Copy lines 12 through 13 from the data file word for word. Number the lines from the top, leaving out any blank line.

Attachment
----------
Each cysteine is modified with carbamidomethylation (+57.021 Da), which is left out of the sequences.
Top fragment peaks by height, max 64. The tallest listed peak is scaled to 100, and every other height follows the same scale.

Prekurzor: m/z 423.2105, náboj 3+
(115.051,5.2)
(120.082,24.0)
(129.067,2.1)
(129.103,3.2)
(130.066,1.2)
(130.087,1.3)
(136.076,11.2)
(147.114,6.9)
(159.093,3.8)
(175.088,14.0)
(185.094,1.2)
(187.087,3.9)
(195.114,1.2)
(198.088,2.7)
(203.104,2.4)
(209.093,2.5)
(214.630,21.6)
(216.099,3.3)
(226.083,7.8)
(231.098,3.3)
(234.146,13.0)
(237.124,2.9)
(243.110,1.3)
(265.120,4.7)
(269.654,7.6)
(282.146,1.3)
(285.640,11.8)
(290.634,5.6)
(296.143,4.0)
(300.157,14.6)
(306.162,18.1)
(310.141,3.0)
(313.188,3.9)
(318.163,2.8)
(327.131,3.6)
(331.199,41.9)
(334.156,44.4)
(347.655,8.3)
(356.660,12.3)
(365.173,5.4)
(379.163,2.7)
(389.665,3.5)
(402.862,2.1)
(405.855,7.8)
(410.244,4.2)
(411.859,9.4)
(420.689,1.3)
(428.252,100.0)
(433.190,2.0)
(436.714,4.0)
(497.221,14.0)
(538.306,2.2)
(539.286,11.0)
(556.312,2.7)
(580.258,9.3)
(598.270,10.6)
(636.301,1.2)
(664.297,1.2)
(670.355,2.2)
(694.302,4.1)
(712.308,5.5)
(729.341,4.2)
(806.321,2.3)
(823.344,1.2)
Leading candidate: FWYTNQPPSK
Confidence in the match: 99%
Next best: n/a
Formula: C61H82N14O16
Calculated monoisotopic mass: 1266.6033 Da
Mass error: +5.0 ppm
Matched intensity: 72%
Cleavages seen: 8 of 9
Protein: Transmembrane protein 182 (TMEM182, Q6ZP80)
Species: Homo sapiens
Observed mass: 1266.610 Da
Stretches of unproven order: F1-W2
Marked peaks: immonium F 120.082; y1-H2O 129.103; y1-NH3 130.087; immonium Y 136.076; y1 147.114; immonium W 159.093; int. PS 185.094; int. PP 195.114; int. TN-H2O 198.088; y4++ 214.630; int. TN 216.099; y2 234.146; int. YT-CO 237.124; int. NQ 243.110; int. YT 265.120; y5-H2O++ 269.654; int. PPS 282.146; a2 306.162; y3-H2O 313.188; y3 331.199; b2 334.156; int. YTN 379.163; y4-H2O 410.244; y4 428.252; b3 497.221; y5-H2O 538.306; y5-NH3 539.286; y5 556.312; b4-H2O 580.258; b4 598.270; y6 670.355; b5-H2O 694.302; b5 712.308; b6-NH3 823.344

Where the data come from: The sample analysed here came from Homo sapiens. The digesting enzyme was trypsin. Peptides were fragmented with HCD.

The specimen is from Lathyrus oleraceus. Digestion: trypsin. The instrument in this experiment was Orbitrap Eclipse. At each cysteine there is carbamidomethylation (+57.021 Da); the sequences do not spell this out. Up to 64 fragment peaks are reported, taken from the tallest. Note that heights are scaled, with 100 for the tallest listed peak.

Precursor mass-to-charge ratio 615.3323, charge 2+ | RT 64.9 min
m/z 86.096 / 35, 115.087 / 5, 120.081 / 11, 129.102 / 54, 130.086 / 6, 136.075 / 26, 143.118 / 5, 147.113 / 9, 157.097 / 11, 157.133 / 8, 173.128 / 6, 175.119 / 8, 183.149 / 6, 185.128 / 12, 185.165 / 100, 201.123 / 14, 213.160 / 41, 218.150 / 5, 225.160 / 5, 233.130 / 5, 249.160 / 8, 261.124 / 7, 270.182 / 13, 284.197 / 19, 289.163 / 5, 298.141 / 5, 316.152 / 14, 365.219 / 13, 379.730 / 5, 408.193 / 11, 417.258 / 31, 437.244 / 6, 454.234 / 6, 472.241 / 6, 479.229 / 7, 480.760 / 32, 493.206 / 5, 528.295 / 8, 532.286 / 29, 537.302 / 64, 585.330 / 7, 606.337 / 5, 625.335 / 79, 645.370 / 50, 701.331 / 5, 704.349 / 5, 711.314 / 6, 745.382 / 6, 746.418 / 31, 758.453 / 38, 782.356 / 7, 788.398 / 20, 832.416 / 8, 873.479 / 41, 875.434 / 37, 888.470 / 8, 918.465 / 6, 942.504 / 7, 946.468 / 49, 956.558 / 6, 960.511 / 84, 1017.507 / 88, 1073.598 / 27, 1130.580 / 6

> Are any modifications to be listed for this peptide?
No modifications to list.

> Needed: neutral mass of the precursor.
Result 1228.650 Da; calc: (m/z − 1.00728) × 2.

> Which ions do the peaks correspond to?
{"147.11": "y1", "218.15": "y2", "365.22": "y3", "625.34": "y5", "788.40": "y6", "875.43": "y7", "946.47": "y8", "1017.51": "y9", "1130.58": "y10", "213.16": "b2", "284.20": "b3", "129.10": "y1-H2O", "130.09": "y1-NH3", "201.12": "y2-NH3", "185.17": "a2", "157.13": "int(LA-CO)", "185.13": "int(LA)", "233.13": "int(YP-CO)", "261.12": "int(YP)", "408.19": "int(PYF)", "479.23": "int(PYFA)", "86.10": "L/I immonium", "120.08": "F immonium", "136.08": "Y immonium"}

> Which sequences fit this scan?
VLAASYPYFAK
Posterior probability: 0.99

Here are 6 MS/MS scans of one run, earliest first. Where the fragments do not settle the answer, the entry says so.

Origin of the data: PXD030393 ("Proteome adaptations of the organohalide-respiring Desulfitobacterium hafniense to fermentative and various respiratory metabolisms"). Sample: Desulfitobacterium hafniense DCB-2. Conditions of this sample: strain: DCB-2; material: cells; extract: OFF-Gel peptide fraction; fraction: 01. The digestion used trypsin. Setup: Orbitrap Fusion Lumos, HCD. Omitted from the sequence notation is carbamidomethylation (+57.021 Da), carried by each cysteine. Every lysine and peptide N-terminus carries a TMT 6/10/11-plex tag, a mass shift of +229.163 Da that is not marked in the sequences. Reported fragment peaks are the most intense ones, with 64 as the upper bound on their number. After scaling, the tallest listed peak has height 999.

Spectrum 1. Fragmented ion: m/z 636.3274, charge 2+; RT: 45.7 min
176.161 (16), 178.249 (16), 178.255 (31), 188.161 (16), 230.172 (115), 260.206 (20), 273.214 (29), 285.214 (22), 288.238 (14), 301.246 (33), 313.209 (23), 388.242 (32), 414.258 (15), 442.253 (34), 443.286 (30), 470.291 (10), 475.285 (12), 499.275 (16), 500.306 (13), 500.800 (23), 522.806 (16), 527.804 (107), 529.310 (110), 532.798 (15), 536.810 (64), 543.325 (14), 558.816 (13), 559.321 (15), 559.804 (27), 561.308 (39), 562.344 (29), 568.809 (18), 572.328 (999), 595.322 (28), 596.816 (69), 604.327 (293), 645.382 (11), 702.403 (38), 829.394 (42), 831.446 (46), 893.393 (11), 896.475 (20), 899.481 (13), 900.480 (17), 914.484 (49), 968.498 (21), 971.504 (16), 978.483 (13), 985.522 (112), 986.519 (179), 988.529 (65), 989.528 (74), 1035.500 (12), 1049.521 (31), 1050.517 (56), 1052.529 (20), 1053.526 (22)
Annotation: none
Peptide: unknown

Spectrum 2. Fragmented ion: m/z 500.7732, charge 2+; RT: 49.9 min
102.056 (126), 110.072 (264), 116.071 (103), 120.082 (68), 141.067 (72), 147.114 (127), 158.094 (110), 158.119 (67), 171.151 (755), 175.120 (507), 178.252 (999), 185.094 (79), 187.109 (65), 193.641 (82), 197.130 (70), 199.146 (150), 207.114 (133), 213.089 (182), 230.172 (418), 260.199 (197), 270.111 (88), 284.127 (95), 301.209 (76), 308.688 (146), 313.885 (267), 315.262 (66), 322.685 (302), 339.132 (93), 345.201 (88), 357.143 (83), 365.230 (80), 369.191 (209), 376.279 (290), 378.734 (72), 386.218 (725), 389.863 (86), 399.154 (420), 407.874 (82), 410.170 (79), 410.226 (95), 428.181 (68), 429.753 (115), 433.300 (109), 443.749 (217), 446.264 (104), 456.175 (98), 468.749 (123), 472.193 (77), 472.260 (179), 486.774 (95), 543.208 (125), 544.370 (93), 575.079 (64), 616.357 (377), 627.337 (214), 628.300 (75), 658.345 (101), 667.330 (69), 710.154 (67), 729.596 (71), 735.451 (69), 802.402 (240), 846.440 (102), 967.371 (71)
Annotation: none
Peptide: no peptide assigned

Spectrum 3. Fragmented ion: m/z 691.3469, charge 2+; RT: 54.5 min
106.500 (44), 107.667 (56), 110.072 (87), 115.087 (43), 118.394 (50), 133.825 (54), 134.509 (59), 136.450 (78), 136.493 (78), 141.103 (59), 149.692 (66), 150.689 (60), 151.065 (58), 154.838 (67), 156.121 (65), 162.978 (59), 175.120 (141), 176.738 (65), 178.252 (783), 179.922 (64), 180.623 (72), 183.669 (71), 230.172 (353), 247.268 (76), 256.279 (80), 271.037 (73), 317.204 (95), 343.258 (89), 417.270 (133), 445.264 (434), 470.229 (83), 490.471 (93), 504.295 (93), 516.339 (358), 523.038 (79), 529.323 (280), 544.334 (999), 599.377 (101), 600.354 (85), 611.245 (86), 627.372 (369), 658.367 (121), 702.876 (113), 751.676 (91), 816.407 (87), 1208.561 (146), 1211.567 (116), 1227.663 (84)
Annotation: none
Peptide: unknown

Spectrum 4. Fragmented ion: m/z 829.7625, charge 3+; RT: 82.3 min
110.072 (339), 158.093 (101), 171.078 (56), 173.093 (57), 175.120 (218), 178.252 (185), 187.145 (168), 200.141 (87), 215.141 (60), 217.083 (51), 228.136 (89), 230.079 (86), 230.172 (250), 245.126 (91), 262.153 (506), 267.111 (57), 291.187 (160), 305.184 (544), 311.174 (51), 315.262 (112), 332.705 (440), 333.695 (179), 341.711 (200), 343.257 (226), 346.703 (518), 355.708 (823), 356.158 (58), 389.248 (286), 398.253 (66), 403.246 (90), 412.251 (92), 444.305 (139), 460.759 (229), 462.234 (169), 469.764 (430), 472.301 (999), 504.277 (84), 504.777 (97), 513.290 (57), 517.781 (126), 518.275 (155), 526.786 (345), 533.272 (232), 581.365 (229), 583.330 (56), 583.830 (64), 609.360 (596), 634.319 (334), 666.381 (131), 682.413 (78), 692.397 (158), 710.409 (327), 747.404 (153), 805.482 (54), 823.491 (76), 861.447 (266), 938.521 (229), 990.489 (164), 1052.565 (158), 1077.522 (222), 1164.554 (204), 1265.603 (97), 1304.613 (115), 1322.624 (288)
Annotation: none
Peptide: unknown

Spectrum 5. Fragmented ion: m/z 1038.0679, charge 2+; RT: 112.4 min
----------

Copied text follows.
(159.093,3.8)
(175.088,14.0)